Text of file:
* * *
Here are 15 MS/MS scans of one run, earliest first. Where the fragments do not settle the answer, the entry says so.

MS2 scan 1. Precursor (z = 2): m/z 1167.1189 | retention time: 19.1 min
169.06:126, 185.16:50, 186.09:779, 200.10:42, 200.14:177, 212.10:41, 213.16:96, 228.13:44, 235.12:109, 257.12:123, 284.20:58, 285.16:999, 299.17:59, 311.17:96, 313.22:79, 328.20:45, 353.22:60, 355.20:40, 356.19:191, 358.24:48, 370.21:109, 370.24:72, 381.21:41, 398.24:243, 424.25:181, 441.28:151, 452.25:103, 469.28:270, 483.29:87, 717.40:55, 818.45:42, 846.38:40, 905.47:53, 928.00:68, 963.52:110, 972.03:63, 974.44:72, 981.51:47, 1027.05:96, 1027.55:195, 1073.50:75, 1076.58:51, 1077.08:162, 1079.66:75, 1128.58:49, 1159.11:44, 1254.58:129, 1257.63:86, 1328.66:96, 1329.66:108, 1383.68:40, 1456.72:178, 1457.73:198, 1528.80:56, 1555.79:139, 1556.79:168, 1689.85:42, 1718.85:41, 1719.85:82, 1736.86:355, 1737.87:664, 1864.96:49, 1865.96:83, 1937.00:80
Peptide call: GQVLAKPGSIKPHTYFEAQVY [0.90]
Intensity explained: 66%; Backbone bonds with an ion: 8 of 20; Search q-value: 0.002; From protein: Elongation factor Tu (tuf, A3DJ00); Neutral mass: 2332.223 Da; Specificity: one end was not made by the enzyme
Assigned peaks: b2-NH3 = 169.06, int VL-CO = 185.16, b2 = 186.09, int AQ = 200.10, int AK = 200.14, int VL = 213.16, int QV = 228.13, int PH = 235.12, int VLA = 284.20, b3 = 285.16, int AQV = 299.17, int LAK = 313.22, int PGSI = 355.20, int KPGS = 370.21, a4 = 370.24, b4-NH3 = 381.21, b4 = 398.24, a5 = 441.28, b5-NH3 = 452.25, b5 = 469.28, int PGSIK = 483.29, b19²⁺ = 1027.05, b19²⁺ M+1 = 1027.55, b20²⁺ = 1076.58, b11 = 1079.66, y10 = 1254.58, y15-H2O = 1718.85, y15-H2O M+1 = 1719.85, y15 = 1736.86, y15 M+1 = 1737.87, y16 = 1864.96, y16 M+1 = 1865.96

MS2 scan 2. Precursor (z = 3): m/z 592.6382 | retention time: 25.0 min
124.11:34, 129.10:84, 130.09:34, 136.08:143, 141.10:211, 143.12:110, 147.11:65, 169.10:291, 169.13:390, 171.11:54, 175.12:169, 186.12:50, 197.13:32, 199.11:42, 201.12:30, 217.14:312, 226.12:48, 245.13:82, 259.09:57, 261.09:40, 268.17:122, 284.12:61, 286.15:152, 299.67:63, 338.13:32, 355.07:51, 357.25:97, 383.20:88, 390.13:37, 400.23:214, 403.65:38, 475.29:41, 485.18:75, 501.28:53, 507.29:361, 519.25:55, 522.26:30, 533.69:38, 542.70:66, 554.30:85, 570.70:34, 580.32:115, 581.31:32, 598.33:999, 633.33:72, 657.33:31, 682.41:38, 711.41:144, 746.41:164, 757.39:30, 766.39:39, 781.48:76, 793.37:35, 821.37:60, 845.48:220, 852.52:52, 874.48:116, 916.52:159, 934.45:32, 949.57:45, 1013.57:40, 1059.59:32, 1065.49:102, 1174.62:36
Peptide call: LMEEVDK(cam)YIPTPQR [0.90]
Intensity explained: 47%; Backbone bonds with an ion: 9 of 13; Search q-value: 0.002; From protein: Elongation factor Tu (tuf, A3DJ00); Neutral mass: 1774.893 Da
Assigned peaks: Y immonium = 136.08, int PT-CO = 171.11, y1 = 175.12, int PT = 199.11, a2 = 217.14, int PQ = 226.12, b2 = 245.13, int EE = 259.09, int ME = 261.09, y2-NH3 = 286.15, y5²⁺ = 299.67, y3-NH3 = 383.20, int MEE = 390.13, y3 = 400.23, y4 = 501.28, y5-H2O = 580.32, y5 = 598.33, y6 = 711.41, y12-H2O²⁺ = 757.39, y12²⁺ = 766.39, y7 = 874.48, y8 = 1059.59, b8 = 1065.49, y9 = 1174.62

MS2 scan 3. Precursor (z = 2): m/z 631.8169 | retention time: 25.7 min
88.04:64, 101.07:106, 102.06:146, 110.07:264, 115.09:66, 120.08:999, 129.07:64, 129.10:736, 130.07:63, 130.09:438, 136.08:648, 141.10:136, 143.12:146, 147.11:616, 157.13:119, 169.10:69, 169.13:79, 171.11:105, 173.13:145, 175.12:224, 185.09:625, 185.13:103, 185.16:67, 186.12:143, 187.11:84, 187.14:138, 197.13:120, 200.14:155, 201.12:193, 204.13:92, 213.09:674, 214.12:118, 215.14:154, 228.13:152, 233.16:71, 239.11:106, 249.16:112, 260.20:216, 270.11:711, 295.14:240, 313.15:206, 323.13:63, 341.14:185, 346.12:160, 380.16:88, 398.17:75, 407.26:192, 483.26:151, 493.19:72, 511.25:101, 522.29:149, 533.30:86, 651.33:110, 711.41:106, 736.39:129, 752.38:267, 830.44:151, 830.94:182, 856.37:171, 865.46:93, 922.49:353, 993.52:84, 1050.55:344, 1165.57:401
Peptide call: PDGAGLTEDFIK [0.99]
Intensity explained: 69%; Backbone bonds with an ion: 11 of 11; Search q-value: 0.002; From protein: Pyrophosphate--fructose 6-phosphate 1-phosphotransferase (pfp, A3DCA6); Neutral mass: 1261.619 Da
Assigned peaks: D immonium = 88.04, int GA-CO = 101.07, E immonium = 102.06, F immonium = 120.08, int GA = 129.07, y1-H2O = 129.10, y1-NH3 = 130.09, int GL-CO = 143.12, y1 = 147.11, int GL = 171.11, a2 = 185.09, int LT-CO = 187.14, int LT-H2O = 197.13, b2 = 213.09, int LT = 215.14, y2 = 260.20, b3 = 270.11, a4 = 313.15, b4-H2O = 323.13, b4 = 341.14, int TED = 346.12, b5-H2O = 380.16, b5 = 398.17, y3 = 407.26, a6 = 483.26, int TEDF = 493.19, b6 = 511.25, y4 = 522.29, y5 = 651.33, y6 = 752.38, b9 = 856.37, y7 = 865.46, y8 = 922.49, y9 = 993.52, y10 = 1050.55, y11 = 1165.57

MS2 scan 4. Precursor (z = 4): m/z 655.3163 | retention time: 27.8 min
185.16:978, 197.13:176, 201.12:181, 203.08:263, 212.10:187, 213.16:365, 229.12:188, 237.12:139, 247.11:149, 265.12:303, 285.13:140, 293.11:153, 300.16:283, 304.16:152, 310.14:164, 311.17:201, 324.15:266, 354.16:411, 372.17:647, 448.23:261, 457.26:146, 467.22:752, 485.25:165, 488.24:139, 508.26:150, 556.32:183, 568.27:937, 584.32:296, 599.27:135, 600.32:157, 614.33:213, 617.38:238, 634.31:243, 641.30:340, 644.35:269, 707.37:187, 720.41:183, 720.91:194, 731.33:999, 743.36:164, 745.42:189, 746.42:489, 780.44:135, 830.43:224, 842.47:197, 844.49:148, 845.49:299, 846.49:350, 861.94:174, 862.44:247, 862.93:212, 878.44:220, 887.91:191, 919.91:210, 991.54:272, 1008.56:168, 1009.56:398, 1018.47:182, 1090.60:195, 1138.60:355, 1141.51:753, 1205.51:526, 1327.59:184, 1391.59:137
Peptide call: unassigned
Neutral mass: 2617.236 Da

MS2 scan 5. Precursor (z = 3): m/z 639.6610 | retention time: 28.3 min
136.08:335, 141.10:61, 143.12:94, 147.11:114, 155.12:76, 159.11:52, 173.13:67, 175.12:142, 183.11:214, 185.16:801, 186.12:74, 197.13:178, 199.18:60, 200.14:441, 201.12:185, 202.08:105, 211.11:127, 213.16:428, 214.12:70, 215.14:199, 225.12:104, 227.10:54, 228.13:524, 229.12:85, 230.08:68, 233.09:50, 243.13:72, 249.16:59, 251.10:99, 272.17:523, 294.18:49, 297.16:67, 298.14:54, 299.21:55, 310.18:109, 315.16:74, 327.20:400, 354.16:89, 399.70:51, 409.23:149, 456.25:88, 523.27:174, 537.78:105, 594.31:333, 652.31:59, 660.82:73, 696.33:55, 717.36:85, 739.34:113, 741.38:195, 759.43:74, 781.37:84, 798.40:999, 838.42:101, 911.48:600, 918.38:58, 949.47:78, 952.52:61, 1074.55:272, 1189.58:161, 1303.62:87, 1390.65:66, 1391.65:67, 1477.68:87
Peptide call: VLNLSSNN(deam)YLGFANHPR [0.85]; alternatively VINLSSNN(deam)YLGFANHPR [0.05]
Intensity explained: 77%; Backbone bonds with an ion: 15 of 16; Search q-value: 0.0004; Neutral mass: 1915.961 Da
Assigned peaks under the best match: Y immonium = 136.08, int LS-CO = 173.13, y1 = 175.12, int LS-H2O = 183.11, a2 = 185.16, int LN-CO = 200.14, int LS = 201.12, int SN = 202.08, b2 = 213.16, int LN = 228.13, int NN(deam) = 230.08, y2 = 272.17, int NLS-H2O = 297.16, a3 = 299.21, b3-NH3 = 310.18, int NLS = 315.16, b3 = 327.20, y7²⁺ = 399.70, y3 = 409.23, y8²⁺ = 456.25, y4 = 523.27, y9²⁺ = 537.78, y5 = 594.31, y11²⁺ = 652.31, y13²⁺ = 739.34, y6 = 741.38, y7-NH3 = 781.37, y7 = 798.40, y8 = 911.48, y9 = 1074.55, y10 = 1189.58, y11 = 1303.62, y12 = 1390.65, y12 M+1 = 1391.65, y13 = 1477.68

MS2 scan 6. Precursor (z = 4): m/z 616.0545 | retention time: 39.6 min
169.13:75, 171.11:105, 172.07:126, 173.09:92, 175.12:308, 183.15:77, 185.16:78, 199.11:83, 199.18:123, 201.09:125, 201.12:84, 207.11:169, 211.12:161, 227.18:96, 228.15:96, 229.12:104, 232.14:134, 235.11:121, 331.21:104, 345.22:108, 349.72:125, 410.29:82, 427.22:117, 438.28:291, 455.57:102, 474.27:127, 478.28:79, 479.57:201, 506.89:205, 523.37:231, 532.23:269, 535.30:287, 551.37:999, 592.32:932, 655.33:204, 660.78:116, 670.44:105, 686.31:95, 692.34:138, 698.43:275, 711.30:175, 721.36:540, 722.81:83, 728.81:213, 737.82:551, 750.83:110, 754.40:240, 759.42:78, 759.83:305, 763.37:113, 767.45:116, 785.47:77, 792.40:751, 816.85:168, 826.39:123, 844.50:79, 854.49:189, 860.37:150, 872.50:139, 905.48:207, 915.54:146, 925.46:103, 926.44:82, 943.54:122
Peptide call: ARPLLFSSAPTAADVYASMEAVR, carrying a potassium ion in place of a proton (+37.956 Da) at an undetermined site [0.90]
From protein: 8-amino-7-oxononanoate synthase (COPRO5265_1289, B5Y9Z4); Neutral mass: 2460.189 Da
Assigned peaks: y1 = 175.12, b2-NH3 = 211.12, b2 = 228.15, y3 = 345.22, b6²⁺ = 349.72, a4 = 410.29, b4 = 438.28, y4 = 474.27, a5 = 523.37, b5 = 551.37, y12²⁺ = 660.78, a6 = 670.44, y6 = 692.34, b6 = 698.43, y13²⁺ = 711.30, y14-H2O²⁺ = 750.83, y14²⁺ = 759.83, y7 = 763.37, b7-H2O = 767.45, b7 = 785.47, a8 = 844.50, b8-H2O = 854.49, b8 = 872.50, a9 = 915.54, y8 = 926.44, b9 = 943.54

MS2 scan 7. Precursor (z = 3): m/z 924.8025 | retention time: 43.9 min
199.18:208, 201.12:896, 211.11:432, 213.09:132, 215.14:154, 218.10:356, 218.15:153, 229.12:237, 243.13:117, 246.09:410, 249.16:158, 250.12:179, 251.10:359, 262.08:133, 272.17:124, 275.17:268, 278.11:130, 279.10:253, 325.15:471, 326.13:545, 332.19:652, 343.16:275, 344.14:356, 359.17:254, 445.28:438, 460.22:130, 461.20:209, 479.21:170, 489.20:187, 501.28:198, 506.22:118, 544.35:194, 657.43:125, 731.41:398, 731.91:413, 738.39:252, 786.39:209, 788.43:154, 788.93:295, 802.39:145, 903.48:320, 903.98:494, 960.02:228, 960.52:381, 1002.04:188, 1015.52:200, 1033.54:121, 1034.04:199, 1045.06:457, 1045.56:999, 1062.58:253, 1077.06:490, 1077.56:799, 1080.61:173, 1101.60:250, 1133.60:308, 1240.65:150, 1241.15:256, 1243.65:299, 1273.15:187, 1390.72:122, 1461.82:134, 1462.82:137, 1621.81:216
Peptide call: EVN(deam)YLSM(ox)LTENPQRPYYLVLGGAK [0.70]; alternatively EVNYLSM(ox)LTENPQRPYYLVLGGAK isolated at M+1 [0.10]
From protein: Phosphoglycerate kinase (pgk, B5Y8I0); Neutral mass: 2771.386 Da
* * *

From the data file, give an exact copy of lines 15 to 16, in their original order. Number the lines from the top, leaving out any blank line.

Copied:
Intensity explained: 69%; Backbone bonds with an ion: 11 of 11; Search q-value: 0.002; From protein: Pyrophosphate--fructose 6-phosphate 1-phosphotransferase (pfp, A3DCA6); Neutral mass: 1261.619 Da
Assigned peaks: D immonium = 88.04, int GA-CO = 101.07, E immonium = 102.06, F immonium = 120.08, int GA = 129.07, y1-H2O = 129.10, y1-NH3 = 130.09, int GL-CO = 143.12, y1 = 147.11, int GL = 171.11, a2 = 185.09, int LT-CO = 187.14, int LT-H2O = 197.13, b2 = 213.09, int LT = 215.14, y2 = 260.20, b3 = 270.11, a4 = 313.15, b4-H2O = 323.13, b4 = 341.14, int TED = 346.12, b5-H2O = 380.16, b5 = 398.17, y3 = 407.26, a6 = 483.26, int TEDF = 493.19, b6 = 511.25, y4 = 522.29, y5 = 651.33, y6 = 752.38, b9 = 856.37, y7 = 865.46, y8 = 922.49, y9 = 993.52, y10 = 1050.55, y11 = 1165.57